Home » New film: Fruitvale Station – includes interview with Ryan Coogler
Community Voice

New film: Fruitvale Station – includes interview with Ryan Coogler

Filmmaker Ryan Coogler makes author Tony Sheppard seem marginally less under-dressed by taking off his jacket.

Fruitvale Station
Written & Directed by Ryan Coogler

Soon after 2am, on January 1st, 2009, Oscar Grant was shot in the back on the platform of the Bay Area Rapid Transit’s Fruitvale Station. What set this apart from many middle of the night, urban shootings, was that the shooter was a BART police officer and that the incident was captured on multiple cell phone cameras.

“Fruitvale Station” is the brilliant debut feature of writer/director Ryan Coogler, recreating the last day in the life of Oscar Grant. It does this with an even handed approach, based on multiple testimonies, and captures both positive and negative aspects of his life. Grant had a background that involved prison time and dealing marijuana, but on that night he was simply traveling home with friends after celebrating the New Year in San Francisco.

The film won both the Grand Jury and Audience Prizes at this year’s Sundance Film Festival, and Coogler won the ‘Un Certain Regard – Avenir Prize’ at Cannes. Of special note to Sacramento area readers and film goers, Coogler began his film studies at Sacramento State, before attending the School of Cinematic Arts at the University of Southern California. His student films at USC have also won multiple awards.

I spoke with Ryan about his film and about the larger social issues that his film relates to.

Tony: Occasionally, accountants and actuaries will compile lists of the most dangerous occupations, but it seems to me that the most dangerous thing to be in America is a young black man, growing up in an urban environment. To what extent have you shared that experience or how much did that aspect of this story hit home to you?

Ryan: I think that that assessment holds a lot of weight. I’ve learned recently that the leading cause of death for people my age, for young African American males is homicide – which is a heartbreaking statistic to hear. And that’s something that we all live with – it’s something that crosses your mind often – the fact that there’s a high likelihood of being killed, of being shot. The craziest part about it is the idea of safety – the idea that we don’t have it. The idea that the people we should feel safest around, our own people, you know what I mean – other young African American males and also the police – the people you’d think we’d be alright around, we’re not – they’re the people most likely to hurt us.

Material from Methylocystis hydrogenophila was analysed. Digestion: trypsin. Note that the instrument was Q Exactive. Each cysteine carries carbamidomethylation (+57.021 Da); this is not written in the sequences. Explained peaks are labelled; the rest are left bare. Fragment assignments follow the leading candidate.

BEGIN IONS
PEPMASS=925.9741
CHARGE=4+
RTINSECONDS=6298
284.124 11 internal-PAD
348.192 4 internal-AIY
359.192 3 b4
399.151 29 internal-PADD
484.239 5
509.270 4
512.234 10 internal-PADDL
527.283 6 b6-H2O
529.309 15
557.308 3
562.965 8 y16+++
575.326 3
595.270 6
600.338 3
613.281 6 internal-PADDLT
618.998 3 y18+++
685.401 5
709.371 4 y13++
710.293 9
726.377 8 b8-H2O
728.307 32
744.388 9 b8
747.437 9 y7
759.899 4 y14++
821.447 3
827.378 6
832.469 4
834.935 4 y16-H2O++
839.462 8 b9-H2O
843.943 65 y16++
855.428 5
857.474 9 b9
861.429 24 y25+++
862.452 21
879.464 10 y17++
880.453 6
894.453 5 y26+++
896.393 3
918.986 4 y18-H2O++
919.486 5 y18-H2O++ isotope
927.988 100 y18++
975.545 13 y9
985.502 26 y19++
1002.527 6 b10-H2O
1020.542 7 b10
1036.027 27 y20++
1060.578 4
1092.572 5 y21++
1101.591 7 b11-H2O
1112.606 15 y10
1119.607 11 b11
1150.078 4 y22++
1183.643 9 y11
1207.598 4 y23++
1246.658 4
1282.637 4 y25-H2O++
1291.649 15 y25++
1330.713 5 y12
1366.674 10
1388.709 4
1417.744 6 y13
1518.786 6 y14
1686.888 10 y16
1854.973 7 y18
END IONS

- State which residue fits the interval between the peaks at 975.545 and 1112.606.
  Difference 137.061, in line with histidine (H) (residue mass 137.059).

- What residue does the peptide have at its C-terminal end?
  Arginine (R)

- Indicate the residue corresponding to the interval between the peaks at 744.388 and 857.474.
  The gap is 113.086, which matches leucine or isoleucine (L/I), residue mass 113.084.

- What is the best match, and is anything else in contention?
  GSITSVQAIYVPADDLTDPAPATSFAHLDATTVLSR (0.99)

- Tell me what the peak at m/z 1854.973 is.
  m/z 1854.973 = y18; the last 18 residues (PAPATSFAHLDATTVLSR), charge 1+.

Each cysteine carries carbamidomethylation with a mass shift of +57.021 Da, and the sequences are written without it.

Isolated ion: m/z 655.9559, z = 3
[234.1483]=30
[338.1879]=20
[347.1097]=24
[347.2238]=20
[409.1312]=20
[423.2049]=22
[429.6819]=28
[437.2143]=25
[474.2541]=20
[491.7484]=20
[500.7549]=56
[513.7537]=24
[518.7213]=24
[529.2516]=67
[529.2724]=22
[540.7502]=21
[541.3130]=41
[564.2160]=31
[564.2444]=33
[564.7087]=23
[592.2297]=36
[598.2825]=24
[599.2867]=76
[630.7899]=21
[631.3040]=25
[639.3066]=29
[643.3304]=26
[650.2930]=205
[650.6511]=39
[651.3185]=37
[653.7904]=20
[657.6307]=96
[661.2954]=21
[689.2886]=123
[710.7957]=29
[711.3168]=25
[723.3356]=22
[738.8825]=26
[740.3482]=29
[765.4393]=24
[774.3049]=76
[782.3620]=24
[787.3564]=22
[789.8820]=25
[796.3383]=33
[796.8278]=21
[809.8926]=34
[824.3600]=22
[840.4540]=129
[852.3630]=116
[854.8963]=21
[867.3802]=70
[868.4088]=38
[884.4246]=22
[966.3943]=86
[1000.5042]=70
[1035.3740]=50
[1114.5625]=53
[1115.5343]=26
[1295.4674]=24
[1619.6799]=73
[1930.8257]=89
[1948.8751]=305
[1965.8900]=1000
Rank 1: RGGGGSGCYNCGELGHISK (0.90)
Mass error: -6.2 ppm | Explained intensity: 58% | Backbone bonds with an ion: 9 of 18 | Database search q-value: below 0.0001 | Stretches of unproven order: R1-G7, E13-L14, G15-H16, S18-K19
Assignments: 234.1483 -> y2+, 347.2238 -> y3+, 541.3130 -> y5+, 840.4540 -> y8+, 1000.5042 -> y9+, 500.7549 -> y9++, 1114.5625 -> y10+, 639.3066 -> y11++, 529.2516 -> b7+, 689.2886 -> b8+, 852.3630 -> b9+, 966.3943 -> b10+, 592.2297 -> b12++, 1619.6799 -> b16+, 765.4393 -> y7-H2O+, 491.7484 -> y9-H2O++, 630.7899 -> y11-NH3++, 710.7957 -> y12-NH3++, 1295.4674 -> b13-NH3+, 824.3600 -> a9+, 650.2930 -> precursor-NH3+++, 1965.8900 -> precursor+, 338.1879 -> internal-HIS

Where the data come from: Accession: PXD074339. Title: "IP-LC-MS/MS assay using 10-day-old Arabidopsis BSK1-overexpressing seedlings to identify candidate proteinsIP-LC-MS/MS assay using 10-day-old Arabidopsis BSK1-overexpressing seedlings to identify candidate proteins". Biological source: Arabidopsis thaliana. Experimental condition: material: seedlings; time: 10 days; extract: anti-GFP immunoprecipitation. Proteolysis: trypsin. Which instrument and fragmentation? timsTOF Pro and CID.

Tony: Without getting too much into the Trayvon Martin case, I had been having an argument with somebody recently who wanted to know why Trayvon Martin hadn’t simply called the police if he felt threatened.

<Ryan laughs.>

Tony: And I was trying to convince this person that if you’re a young and black and male in America, you don’t call the cops, that’s not likely to be a default assumption like it was for me when I was a kid.

Ryan: No. No. No it’s not.

Tony: They’re people to be avoided.

Ryan: Yeah. Because … yeah. That’s absolutely true – it’s a different relationship. I have two editors, one’s from Rio de Janeiro, Brazil, a Latina woman – and the other is from North Providence, Rhode Island, a white guy, a little older than me. He told me when we working on the film – and they lived in Oakland, they lived in East Oakland while they edited the film, in a small tenement built on top of another house, we lived there and edited there – and he talked about that. He said “Wow!” – that the relationship the people here have with the police is completely different from our reality. We’re taught early on that the police aren’t your friend. We’re taught early on that when you’re pulled over you have to be extra careful – make sure you don’t make any sudden movements, make sure you wait until they ask for your wallet. That’s the relationship African American males have with the police.